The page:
Q: Could you tell me about someone who you’ve seen experience a really positive impact?

A: He was on probation for years, going in and out of the county jail. When he did come out of the county, they had him on house arrest. He just couldn’t get it together. Now he just got vaccinated with his second shot. He’s working in the hospital as a greeter. He just got his ID. He’s about to take GED classes. It’s a complete turnaround. There are many examples. We’re doing great work.

Q: How much time would you say it took for this change to happen, from when he started with SNUG?

A: It takes time, some people change quicker than others. But I’d say in that example, about eighteen months. When you’re dealing with young people and trauma, you’re going to see ambivalence. You just can’t get discouraged by it. You’ve just got to recognize it, and come at them from another way.

You’ve probably heard of PTSD, Post-Traumatic Stress Disorder. Are you familiar with PTSE? That stands for Persistent Traumatic Stress Environment. We’re talking about adverse childhood experiences. Lots of these kids have experienced so much trauma. They’re seeing their friends dying, and they’re seeing people laughing about it on social media. They go to school and experience all types of pressures. It’s a lot. And if you’re looking from the outside in, and not really in tune with what’s going on, it looks like a whole bunch of savagery. But the truth is that a lot of kids in our community are hurt. When you’re young and you experience certain traumas, you don’t necessarily realize you’re going through it, and you don’t even know how to deal with it. It causes a lot of kids to lash out. They make bad decisions. That happens to anybody, not just children.

Q: Can you relate to their experiences?

A: I definitely experienced trauma growing up. I’ve seen close friends die from violence.

Q: Based upon your upbringing and experience, what knowledge have you been able to pass on?

A:  I learned from a lot of different trials and tribulation. I spent thirteen years in prison. That’s when I started learning about my own trauma, my own adverse childhood experiences, and learning how to deal with them. When I got out of prison, I felt it was my job to make people aware of what they didn’t know about their experiences. People can look at me and say he made some mistakes, but he’s learned from them and he’s giving back and doing it the right way. That’s big for me.

Q: How did it go for you when you came back home?

A: My transition was okay. I knew I had to work twice as hard as everybody else because of the position that I was in. Being from here, Poughkeepsie didn’t make it easy for me. If it wasn’t for the SNUG program, I don’t think anybody would’ve hired me. 

Q: How soon did you start participating in SNUG?

A: Right away. That was three years ago, and I’ve been working for SNUG for two.

Q: What would you say was a very important thing that you wish you understood better when you were younger, that would’ve made a difference in the direction of your life?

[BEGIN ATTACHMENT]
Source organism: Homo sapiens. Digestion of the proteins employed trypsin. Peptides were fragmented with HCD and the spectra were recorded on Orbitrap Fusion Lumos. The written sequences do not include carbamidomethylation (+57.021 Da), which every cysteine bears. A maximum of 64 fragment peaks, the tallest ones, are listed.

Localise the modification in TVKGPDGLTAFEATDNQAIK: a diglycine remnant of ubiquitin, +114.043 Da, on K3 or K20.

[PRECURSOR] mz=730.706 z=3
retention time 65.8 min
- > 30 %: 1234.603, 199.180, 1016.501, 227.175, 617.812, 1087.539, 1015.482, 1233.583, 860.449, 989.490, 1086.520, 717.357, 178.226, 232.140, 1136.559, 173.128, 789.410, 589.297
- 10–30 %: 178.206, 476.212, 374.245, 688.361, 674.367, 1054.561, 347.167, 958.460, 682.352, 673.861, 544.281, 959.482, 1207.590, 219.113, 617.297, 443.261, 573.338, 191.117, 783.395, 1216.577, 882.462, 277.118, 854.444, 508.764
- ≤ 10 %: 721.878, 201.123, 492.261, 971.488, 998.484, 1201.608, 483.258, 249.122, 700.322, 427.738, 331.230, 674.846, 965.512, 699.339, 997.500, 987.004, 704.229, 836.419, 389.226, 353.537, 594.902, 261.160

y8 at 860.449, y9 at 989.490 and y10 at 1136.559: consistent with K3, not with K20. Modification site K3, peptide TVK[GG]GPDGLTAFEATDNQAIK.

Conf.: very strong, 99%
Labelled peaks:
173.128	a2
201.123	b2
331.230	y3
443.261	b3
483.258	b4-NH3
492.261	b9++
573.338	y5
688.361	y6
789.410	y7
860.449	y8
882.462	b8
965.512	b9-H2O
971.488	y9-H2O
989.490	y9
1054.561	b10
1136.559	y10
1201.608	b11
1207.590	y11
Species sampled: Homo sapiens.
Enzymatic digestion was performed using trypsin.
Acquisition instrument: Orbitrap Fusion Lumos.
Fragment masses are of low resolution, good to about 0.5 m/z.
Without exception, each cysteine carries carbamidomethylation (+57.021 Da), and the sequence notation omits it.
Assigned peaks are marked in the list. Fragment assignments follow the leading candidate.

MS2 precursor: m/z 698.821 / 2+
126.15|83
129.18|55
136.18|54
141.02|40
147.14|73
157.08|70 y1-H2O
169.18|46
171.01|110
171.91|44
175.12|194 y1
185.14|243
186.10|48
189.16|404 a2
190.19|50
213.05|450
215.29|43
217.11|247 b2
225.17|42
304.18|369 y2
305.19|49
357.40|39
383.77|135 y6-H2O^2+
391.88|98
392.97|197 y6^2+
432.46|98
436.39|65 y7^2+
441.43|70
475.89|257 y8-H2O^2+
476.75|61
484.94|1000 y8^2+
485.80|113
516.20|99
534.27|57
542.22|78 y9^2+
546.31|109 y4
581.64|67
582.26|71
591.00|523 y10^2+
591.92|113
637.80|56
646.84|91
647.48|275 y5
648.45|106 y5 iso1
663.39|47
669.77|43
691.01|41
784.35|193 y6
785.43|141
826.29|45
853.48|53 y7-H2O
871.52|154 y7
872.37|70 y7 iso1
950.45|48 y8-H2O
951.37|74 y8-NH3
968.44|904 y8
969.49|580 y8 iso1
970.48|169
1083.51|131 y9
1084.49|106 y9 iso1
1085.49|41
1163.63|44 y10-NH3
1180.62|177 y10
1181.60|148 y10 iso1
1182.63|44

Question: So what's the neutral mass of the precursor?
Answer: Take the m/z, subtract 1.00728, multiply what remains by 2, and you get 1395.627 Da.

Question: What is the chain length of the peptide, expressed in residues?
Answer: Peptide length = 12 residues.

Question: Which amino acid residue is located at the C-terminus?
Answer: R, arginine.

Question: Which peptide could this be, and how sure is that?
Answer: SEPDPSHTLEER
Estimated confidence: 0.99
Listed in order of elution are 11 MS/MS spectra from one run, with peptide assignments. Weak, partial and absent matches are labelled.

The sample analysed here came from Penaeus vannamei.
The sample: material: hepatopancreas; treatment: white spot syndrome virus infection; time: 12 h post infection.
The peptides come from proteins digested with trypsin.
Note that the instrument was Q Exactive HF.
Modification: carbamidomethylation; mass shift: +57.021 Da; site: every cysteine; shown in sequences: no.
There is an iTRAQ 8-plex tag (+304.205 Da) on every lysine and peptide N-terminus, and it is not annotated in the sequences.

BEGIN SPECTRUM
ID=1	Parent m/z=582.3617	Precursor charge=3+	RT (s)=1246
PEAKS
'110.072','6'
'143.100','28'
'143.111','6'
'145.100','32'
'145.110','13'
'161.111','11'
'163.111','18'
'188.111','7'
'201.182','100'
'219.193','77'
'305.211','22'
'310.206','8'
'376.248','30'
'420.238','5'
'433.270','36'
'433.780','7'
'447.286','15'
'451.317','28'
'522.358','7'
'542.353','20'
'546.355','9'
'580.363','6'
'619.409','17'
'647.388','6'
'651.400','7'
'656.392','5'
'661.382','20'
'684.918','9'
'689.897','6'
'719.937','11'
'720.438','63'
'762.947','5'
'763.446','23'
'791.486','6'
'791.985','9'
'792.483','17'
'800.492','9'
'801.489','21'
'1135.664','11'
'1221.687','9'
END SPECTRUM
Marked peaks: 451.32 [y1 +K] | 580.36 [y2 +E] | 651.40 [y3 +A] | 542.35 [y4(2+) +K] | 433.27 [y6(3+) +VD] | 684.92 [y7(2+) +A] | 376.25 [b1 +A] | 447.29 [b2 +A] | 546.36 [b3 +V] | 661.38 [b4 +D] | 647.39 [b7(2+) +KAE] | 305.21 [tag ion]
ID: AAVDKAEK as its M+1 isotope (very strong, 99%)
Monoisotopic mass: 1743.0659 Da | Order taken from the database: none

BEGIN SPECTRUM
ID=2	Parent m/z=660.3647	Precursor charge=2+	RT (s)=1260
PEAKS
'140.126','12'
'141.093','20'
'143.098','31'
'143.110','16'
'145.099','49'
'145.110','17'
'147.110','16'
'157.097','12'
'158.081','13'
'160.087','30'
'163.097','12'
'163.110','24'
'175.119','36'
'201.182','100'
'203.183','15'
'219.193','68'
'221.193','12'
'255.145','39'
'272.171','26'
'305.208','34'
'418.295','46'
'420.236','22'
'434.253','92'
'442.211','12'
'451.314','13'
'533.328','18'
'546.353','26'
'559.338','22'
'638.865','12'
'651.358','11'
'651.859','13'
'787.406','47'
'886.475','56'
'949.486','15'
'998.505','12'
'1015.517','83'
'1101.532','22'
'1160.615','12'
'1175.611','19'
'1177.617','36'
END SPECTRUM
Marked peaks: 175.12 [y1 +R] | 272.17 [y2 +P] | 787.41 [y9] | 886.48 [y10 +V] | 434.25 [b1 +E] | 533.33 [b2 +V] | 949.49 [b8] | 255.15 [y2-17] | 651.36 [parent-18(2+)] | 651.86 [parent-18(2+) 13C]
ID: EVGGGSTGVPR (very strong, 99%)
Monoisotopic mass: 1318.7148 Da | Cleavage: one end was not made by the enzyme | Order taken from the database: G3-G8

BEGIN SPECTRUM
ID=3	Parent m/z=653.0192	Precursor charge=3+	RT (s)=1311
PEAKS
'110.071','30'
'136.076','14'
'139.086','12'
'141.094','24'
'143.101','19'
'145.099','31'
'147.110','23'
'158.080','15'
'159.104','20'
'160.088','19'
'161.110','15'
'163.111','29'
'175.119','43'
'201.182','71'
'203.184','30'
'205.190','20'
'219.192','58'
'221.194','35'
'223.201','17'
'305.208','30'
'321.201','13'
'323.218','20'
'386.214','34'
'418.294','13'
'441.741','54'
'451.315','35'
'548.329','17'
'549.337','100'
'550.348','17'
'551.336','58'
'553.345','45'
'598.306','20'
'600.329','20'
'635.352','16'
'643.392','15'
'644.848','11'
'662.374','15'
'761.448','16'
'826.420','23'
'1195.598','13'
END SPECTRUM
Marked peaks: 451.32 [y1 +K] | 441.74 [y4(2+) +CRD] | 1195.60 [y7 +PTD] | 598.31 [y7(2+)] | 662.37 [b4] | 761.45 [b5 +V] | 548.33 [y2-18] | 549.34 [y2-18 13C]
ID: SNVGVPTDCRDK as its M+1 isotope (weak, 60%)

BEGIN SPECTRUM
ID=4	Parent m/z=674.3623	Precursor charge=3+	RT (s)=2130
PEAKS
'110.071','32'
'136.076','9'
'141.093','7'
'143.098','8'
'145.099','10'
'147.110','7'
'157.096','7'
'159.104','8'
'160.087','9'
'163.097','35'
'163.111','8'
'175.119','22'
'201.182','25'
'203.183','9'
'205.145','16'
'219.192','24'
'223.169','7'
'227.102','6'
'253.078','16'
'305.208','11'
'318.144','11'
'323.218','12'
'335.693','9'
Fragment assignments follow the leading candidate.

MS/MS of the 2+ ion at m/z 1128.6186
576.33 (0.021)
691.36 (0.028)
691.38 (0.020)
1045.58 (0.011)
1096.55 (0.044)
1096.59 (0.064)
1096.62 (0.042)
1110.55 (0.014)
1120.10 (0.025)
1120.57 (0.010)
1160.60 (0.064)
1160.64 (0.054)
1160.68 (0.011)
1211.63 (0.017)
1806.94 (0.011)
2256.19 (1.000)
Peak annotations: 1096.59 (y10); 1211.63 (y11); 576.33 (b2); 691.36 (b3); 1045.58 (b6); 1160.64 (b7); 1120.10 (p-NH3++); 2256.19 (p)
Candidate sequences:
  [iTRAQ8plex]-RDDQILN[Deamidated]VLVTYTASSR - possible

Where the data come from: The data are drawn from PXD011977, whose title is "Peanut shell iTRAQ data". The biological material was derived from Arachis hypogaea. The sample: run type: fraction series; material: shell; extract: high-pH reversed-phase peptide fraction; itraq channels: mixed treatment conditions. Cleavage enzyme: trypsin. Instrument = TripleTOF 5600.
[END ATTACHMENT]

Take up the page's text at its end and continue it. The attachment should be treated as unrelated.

A: I wish I knew how to deal with situations better, as a responsible young adult. If there was a specific tool, it probably would have been a certain level of patience. I was smart enough to know right from wrong, but I didn’t deal with situations well. There were also a lot of circumstances involved. I had certain responsibilities that maybe at 16 I shouldn’t have had. If you’re in Hyde Park or Rhinebeck or Arlington, and you’re that age you might have your first real job. You can just focus on school and saving money. Being 16 in the City of Poughkeepsie is way different for a lot of kids. They may not have stable housing, or may not know where they’re getting their next meal. They’re not working at a job, they’re trying to get the fast money because of their circumstances. That’s why we have to show them there are a lot more resources out here, so they can do things differently. I didn’t know about all of the resources available when I was that age.

Q: You’re a father, right?

A: Yes, my daughter is a senior at Poughkeepsie High School.

Q: What’s your approach?

A: She sees what’s going on, and I talk to her about it. My job is to make sure she doesn’t get caught up in any of the bad stuff. She stays away from it the best she can. But there’s also violence at the school and near there, so I drive her to school in the morning and pick her up when school is over.

Q: Do you do that every day?

A: Yes.

Q: Did you graduate from Poughkeepsie High?

A: Yes I did. I had a family that was always big on education, so school never was necessarily a problem for me. Sometimes school was too easy for me and I wasn’t being challenged. When it was time to learn and I didn’t know something, I made sure I got that information.

Q: How do you feel the City of Poughkeepsie is looked upon by people from elsewhere in the area?

A: I feel like many of them look at Poughkeepsie as a cash cow. There’s money to be made here. Same thing about the developers coming from New York. They find ways to make money here, they get tax breaks, and they don’t put anything back into the city. Maybe they throw in a few apartments that are more affordable.

Q: What’s your advice for city leaders?

A: What we need is people who really care about our community, and pour it back into the community. A lot of people come here and they take so much. What we need here are people who are very committed to being here, and to making sure that the money that’s being made here, the resources that are being spent here, make their way back to the people who are living here now. Right now there’s too much attention on who they want to be living here in the future.

Published 01/30/2023